During the month of November 2019, Caritas reported that in the poorest parishes of 19 States of the country, 11.9 percent of boys and girls receiving assistance showed signs of acute malnutrition, an increase of 56 percent in comparison with 2018, and that 32.6 per cent have delayed growth. Caritas also reported that 48.5 per cent of pregnant women treated were suffering nutritional deficiencies. According to the Venezuelan Observatory of Social Conflict, 16,439 protests have been registered in 2019. 4,433 protests have been registered in the last three months – most of them led by professionals engaged in education, health, and industry, protesting poor working conditions and the lack of supplies and basic equipment in schools and hospitals.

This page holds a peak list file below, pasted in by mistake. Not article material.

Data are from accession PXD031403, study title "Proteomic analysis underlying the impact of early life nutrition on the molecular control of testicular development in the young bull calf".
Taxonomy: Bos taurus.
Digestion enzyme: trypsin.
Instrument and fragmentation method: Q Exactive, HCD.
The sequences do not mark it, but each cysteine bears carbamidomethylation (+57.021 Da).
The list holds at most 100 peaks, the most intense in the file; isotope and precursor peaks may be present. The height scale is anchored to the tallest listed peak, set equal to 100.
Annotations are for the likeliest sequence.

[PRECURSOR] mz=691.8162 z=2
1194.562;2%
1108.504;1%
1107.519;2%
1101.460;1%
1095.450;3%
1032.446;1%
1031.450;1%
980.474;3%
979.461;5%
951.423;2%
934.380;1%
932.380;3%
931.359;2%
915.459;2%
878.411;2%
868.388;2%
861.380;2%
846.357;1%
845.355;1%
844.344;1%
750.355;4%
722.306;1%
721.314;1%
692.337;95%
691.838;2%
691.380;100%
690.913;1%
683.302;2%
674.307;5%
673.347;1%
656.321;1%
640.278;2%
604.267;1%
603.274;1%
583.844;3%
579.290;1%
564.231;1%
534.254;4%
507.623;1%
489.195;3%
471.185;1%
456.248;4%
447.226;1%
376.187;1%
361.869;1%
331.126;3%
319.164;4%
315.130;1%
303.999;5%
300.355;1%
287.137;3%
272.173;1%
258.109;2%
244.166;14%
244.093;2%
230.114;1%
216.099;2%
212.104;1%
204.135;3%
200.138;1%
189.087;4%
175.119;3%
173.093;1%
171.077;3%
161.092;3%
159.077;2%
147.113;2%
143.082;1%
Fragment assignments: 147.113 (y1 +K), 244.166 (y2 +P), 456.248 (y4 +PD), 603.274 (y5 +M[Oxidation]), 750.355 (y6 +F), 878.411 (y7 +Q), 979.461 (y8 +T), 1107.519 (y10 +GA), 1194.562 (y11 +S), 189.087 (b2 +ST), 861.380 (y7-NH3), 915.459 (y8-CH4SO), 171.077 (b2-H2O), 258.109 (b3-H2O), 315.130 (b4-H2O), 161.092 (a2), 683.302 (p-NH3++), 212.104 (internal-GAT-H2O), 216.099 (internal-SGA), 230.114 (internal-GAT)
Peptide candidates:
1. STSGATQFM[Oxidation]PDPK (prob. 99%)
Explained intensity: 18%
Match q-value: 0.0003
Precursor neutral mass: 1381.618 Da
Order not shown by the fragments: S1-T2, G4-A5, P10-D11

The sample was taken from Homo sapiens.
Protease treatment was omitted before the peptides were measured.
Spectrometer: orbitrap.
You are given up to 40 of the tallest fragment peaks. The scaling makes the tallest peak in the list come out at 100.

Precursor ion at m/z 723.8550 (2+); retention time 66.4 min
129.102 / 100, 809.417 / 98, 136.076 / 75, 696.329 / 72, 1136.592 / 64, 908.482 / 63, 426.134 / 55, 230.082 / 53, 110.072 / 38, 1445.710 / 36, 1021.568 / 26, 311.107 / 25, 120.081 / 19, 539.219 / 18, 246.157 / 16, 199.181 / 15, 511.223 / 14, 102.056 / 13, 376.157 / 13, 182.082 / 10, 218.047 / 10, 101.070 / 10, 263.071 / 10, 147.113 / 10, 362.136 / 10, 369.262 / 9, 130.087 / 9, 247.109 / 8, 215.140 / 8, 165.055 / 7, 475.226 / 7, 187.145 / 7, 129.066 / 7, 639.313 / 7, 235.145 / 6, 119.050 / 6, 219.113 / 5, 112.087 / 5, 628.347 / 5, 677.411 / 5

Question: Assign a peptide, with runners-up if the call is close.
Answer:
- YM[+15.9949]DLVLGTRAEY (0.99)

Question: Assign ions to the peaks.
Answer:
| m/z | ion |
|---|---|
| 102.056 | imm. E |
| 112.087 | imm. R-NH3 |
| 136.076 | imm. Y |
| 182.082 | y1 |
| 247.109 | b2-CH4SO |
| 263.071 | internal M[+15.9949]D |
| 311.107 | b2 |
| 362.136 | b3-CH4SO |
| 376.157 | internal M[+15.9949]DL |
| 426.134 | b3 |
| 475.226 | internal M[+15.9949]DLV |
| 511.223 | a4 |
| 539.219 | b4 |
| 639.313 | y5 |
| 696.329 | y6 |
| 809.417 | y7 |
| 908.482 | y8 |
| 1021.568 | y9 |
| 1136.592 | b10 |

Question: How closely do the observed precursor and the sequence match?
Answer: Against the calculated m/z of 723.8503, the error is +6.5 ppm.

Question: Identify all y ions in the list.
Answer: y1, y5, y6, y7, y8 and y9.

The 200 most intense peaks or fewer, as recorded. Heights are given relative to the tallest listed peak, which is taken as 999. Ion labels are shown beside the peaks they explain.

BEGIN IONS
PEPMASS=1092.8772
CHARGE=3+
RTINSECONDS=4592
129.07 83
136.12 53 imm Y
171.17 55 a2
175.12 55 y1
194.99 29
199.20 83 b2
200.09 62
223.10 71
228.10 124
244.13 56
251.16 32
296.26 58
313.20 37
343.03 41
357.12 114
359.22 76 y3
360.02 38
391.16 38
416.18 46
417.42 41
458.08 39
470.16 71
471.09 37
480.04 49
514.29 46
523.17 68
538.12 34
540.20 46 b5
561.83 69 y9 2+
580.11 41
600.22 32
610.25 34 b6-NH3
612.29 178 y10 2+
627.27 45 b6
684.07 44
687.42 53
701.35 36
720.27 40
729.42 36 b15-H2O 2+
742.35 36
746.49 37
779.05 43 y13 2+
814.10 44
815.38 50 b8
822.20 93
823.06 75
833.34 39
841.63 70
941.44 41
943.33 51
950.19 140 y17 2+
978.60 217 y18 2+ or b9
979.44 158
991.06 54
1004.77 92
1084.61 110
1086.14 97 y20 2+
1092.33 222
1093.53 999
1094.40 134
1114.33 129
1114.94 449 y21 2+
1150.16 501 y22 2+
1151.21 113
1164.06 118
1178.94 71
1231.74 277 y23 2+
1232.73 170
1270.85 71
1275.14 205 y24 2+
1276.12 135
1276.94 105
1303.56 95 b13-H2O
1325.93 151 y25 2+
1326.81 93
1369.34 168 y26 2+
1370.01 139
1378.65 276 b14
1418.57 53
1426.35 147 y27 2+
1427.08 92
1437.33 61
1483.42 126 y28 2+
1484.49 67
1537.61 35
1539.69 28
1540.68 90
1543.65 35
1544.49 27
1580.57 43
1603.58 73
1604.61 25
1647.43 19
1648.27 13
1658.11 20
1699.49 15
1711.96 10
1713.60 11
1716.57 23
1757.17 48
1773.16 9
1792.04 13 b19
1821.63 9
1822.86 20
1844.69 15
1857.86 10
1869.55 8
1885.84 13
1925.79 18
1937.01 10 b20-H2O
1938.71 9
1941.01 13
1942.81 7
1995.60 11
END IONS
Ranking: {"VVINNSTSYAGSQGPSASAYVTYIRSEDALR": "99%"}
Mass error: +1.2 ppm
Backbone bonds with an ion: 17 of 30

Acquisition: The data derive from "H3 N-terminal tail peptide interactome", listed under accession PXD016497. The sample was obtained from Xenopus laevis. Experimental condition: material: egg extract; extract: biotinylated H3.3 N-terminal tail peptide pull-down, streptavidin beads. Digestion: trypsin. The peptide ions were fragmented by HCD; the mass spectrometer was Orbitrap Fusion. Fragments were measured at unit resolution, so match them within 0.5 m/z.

The Economic Debates Unit of the Latin American Geopolitical Strategic Center (CELAG) released a report on "the economic consequences of the boycott against Venezuela," on 08 February 2019, in which it is demonstrated that the "international financial blockade to Venezuela since 2013 is the main responsible for the economic crisis." According to CELAG's report, the financial and economic measures that were mainly promoted by the United States, and enforced by its allies, could have cost Venezuela around US$350 billion "in the production of goods and services between 2013 and 2017."
Venezuela is a country that enters the global market mainly because of its oil production. This "productive specialization led to a high dependence on imports," which are normally paid with the income of exporting oil. "That is why the financial and commercial boycott of Venezuela has much more serious consequences than in diversified economies."